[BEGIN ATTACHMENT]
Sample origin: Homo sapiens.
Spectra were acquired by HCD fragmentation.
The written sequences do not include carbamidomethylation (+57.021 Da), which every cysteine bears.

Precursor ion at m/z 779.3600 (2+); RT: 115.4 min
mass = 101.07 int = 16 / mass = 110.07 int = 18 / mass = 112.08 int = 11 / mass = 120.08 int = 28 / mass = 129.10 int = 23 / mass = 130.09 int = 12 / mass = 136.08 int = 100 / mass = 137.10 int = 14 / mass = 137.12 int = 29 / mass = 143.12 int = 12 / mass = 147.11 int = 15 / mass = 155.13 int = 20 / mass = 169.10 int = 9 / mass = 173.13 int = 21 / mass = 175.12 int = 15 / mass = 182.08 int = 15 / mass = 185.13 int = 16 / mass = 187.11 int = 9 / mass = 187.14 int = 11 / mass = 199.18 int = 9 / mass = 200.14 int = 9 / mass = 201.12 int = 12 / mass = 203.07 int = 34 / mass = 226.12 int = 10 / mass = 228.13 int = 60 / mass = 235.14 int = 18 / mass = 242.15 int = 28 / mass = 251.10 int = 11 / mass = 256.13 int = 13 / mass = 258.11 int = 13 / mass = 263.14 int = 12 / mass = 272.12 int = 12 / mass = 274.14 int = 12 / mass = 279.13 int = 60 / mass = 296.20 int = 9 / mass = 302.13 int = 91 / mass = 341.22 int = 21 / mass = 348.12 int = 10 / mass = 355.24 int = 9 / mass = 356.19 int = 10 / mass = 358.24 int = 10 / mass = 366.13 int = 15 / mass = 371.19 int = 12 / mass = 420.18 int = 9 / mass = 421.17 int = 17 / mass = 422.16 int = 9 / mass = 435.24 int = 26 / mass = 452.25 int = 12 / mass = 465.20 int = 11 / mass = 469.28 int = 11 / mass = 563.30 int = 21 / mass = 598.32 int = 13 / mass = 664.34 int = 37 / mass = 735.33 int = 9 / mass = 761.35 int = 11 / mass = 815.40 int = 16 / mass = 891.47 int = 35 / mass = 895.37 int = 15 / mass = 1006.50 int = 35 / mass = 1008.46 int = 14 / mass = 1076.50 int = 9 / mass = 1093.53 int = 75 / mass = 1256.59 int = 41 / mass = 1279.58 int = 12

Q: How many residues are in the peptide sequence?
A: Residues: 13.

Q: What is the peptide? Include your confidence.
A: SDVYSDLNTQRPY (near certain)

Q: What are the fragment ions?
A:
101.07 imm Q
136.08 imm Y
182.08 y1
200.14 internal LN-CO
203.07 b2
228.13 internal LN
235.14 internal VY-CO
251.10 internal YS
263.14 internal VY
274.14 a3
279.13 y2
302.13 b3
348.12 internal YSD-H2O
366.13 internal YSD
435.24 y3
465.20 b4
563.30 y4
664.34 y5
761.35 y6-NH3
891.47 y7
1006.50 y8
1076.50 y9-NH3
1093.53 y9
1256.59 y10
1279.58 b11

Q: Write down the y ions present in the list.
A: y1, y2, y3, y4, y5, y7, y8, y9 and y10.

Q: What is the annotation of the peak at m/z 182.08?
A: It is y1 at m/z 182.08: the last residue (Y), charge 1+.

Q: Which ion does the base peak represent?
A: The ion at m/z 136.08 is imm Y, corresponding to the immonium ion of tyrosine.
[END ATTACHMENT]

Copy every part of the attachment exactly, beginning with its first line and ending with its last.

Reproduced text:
Sample origin: Homo sapiens.
Spectra were acquired by HCD fragmentation.
The written sequences do not include carbamidomethylation (+57.021 Da), which every cysteine bears.

Precursor ion at m/z 779.3600 (2+); RT: 115.4 min
mass = 101.07 int = 16 / mass = 110.07 int = 18 / mass = 112.08 int = 11 / mass = 120.08 int = 28 / mass = 129.10 int = 23 / mass = 130.09 int = 12 / mass = 136.08 int = 100 / mass = 137.10 int = 14 / mass = 137.12 int = 29 / mass = 143.12 int = 12 / mass = 147.11 int = 15 / mass = 155.13 int = 20 / mass = 169.10 int = 9 / mass = 173.13 int = 21 / mass = 175.12 int = 15 / mass = 182.08 int = 15 / mass = 185.13 int = 16 / mass = 187.11 int = 9 / mass = 187.14 int = 11 / mass = 199.18 int = 9 / mass = 200.14 int = 9 / mass = 201.12 int = 12 / mass = 203.07 int = 34 / mass = 226.12 int = 10 / mass = 228.13 int = 60 / mass = 235.14 int = 18 / mass = 242.15 int = 28 / mass = 251.10 int = 11 / mass = 256.13 int = 13 / mass = 258.11 int = 13 / mass = 263.14 int = 12 / mass = 272.12 int = 12 / mass = 274.14 int = 12 / mass = 279.13 int = 60 / mass = 296.20 int = 9 / mass = 302.13 int = 91 / mass = 341.22 int = 21 / mass = 348.12 int = 10 / mass = 355.24 int = 9 / mass = 356.19 int = 10 / mass = 358.24 int = 10 / mass = 366.13 int = 15 / mass = 371.19 int = 12 / mass = 420.18 int = 9 / mass = 421.17 int = 17 / mass = 422.16 int = 9 / mass = 435.24 int = 26 / mass = 452.25 int = 12 / mass = 465.20 int = 11 / mass = 469.28 int = 11 / mass = 563.30 int = 21 / mass = 598.32 int = 13 / mass = 664.34 int = 37 / mass = 735.33 int = 9 / mass = 761.35 int = 11 / mass = 815.40 int = 16 / mass = 891.47 int = 35 / mass = 895.37 int = 15 / mass = 1006.50 int = 35 / mass = 1008.46 int = 14 / mass = 1076.50 int = 9 / mass = 1093.53 int = 75 / mass = 1256.59 int = 41 / mass = 1279.58 int = 12

Q: How many residues are in the peptide sequence?
A: Residues: 13.

Q: What is the peptide? Include your confidence.
A: SDVYSDLNTQRPY (near certain)

Q: What are the fragment ions?
A:
101.07 imm Q
136.08 imm Y
182.08 y1
200.14 internal LN-CO
203.07 b2
228.13 internal LN
235.14 internal VY-CO
251.10 internal YS
263.14 internal VY
274.14 a3
279.13 y2
302.13 b3
348.12 internal YSD-H2O
366.13 internal YSD
435.24 y3
465.20 b4
563.30 y4
664.34 y5
761.35 y6-NH3
891.47 y7
1006.50 y8
1076.50 y9-NH3
1093.53 y9
1256.59 y10
1279.58 b11

Q: Write down the y ions present in the list.
A: y1, y2, y3, y4, y5, y7, y8, y9 and y10.

Q: What is the annotation of the peak at m/z 182.08?
A: It is y1 at m/z 182.08: the last residue (Y), charge 1+.

Q: Which ion does the base peak represent?
A: The ion at m/z 136.08 is imm Y, corresponding to the immonium ion of tyrosine.